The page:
− write utmp and wtmp entries
login(const struct utmp *ut);
logout(const char *ut_line);
The utmp file
records who is currently using the system. The wtmp file
records all logins and logouts. See utmp(5).
login() takes the supplied struct utmp,
ut, and writes it to both the utmp and the wtmp
logout() clears the entry in the utmp file again.
More precisely, login() takes the argument ut
struct, fills the field ut−>ut_type (if
there is such a field) with the value USER_PROCESS,
and fills the field ut−>ut_pid (if there is
such a field) with the process ID of the calling process.
Then it tries to fill the field ut−>ut_line.
It takes the first of stdin, stdout,
stderr that is a terminal, and stores the
corresponding pathname minus a possible leading /dev/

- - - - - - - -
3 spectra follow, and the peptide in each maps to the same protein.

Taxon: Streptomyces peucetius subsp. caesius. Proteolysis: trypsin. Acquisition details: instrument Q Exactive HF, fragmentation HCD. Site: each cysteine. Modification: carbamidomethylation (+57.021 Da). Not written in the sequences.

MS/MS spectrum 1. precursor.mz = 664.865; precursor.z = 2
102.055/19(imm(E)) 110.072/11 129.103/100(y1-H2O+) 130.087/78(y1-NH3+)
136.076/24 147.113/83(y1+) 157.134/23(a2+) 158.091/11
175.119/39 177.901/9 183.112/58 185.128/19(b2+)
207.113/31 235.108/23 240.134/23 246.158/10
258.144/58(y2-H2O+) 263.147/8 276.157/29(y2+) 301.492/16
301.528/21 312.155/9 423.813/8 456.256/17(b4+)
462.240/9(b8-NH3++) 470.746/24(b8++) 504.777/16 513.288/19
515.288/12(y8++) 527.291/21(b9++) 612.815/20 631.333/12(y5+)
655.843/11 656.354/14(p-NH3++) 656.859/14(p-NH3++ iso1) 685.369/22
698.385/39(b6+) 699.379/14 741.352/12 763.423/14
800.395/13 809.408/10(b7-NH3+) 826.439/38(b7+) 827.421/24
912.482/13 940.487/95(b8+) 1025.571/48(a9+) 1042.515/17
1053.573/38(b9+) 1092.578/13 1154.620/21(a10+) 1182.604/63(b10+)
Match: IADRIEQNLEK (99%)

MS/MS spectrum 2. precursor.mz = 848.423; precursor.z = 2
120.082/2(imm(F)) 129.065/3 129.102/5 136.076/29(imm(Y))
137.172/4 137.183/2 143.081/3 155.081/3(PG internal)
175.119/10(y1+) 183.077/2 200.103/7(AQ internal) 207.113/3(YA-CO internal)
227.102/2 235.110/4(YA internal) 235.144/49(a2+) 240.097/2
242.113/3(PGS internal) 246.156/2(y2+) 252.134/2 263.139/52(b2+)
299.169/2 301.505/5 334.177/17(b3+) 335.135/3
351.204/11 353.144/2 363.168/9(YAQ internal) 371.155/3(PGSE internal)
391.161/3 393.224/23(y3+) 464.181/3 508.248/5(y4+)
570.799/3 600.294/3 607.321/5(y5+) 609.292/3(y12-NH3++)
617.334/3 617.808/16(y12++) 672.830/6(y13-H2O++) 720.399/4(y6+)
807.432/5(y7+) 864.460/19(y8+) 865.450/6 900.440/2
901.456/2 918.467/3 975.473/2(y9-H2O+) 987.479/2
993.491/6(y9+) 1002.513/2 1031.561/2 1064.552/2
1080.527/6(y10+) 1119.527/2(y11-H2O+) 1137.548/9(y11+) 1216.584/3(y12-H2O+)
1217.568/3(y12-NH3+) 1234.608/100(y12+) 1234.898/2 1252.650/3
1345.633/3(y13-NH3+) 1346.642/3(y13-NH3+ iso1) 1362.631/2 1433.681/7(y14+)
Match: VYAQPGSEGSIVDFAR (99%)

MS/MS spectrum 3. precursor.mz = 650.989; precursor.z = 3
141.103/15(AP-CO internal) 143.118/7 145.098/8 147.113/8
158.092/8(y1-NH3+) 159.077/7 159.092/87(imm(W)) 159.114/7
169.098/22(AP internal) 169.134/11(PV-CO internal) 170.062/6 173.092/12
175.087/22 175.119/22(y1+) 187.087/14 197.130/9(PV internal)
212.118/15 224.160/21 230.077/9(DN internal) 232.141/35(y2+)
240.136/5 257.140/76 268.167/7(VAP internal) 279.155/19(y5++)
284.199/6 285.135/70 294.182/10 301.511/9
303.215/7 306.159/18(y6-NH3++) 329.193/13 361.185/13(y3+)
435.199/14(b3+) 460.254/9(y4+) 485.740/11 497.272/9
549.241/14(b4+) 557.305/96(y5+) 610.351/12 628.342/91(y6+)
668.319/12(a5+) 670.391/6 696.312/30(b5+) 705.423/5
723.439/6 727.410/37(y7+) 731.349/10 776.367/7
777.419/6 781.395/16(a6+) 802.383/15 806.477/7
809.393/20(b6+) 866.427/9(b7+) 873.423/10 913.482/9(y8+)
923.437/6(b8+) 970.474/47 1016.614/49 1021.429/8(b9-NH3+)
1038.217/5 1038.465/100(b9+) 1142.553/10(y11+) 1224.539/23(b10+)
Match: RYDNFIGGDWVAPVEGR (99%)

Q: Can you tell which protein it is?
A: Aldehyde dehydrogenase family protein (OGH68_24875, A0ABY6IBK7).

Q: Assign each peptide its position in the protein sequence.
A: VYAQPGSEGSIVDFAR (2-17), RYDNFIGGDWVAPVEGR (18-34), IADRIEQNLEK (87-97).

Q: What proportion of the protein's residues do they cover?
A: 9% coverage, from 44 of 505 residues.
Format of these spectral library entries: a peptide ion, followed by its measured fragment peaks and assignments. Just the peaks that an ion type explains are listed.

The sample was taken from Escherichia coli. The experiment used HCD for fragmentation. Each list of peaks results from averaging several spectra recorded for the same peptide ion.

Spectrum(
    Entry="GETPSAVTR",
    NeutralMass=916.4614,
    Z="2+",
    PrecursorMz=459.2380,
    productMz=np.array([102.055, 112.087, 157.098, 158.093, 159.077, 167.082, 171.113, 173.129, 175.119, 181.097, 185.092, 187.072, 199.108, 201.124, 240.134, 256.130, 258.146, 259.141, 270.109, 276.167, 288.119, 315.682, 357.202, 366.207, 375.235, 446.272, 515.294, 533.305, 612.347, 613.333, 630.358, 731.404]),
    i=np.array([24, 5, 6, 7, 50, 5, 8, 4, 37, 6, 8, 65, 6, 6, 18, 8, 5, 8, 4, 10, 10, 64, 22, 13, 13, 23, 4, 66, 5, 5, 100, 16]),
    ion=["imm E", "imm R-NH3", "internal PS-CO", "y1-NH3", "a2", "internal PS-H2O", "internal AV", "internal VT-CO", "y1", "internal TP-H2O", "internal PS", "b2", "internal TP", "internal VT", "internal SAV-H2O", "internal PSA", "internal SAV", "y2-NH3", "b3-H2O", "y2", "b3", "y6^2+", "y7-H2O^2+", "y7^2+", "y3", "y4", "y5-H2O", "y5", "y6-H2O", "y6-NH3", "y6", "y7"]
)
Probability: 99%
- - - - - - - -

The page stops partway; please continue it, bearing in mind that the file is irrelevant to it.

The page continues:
into this field, and then writes the struct to the utmp
file. On the other hand, if no terminal name was found, this
field is filled with "???" and the struct is not
written to the utmp file. After this, the struct is written
to the wtmp file.
logout() function searches the utmp file for an entry
matching the ut_line argument. If a record is found,
it is updated by zeroing out the ut_name and
ut_host fields, updating the ut_tv timestamp
field and setting ut_type (if there is such a field)
logout() function returns 1 if the entry was
successfully written to the database, or 0 if an error
user accounting database,
configured through _PATH_UTMP in
user accounting log file,
configured through _PATH_WTMP in
explanation of the terms used in this section, see
In the above
table, utent in race:utent signifies that if
any of the functions setutent(3), getutent(3),
or endutent(3) are used in parallel in different
threads of a program, then data races could occur.
login(3) and logout(3) calls those functions,
so we use race:utent to remind users.
Not in POSIX.1.
Present on the BSDs.
Note that the
member ut_user of struct utmp is called
ut_name in BSD. Therefore, ut_name is defined
as an alias for ut_user in <utmp.h>.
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